Taking photos while you are cooking is something of a bizarre thing to watch. Normally, I'm by myself, which is a good thing... because I've got a lot of equipment that's not exactly cheap being put into not the best situations. I'm pretty sure that steam, popping oil or things flying from the mixer aren't particularly good for your lenses, and I've been known to stir a sauce with a memory card in my hand while I was in the midst of changing them. Needless to say, getting my equipment professionally cleaned every couple of months is a must.
But I digress.
Let's assume that what I cooked turned out. Yeah! I do a little happy dance. Then I start to plate up the food. I typically use small dishes for photos. (most of the dishes I use for photography are hidden in the drawers in the cabinet above). I style them very, very simply, really for one reason: I don't know much about food styling yet. That, and I do like the way the most simple presentations work.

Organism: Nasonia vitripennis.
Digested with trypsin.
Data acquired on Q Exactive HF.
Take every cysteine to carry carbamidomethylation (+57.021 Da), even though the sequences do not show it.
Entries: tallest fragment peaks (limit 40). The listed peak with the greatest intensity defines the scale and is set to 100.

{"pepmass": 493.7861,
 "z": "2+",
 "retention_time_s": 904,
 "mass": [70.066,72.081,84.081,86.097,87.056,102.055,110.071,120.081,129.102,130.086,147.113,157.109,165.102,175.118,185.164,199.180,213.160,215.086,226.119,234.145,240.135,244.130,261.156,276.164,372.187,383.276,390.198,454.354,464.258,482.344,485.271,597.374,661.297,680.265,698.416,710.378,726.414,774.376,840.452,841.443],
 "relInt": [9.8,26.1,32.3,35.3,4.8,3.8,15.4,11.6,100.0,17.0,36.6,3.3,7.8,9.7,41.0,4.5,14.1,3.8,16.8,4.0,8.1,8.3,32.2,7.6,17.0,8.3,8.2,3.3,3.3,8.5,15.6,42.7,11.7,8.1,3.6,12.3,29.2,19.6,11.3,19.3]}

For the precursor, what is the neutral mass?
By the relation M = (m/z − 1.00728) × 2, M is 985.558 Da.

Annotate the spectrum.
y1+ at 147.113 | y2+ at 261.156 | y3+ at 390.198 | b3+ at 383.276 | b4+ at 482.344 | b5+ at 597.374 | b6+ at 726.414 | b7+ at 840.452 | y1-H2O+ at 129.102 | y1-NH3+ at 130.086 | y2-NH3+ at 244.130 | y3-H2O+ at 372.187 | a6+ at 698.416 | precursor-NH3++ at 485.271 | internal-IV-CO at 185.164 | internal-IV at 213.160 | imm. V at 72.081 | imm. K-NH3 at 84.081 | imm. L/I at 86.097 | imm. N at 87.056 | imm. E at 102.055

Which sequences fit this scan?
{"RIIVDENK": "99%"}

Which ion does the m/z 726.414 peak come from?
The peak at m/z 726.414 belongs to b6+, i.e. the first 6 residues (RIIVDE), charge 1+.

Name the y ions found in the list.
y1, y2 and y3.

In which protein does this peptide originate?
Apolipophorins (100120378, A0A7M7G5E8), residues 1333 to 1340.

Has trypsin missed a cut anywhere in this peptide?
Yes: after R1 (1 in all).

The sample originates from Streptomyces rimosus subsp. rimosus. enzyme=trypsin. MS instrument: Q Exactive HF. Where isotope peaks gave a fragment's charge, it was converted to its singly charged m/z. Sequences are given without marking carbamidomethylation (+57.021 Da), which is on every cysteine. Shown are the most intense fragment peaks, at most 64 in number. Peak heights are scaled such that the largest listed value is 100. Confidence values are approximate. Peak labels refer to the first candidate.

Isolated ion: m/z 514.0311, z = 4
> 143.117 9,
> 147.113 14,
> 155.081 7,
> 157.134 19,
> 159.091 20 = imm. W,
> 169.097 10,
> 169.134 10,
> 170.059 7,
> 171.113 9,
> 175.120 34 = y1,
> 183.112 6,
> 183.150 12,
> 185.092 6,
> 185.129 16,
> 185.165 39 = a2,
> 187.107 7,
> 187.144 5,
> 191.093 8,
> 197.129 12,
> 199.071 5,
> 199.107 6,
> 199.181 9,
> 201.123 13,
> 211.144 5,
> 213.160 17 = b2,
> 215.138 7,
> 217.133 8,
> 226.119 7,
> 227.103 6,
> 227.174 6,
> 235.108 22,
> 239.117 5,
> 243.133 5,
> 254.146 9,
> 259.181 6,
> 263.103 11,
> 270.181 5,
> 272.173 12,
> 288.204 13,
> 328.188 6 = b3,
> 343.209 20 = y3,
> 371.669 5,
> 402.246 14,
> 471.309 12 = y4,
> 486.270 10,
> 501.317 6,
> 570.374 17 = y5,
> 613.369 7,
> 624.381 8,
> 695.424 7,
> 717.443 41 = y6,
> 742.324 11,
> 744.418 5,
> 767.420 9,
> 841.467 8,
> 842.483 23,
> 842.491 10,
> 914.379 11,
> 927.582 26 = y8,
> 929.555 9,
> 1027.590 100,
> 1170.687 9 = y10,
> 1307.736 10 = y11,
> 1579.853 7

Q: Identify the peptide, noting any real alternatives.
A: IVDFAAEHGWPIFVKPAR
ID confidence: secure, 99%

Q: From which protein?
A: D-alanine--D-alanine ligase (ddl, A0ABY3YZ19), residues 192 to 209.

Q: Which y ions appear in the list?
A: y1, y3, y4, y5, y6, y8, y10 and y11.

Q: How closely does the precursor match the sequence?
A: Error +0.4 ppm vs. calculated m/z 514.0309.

Once I get the dish plated, I start taking more photos. I typically take at least 20 photos of any one dish, and usually more. I almost always start out with an idea of the main idea that I'm trying to capture. But, I'll also change the backdrop, or what it's sitting on. I take multiple exposures and vary my depth of field (taking the same picture at different camera settings is called bracketing). I try some shots from above, some from plate level, some angled, some landscape and some portrait. Sometimes, if it's easy, I also take shots on different dishes. I also reposition the lights for different effects, sometimes allowing more natural light to spill in or sometimes blocking out more light. Often I find that what I thought would work best, doesn't... and one of my alternate shots is the keeper.
Finally, I eat, and hope that it isn't too cold.
I try to get the photos onto my computer the same day, hopefully within a few hours so I can remember what I was going for (and so I don't accidentally forget and format the card as I am trying to get into a habit of it everytime I start shooting). I copy the photos onto my machine simply using Finder (I'm on Mac). Then I start up Adobe Bridge and do a quick browse of all the photos I've just taken. Before I touch any of them, I batch rename them based on their content.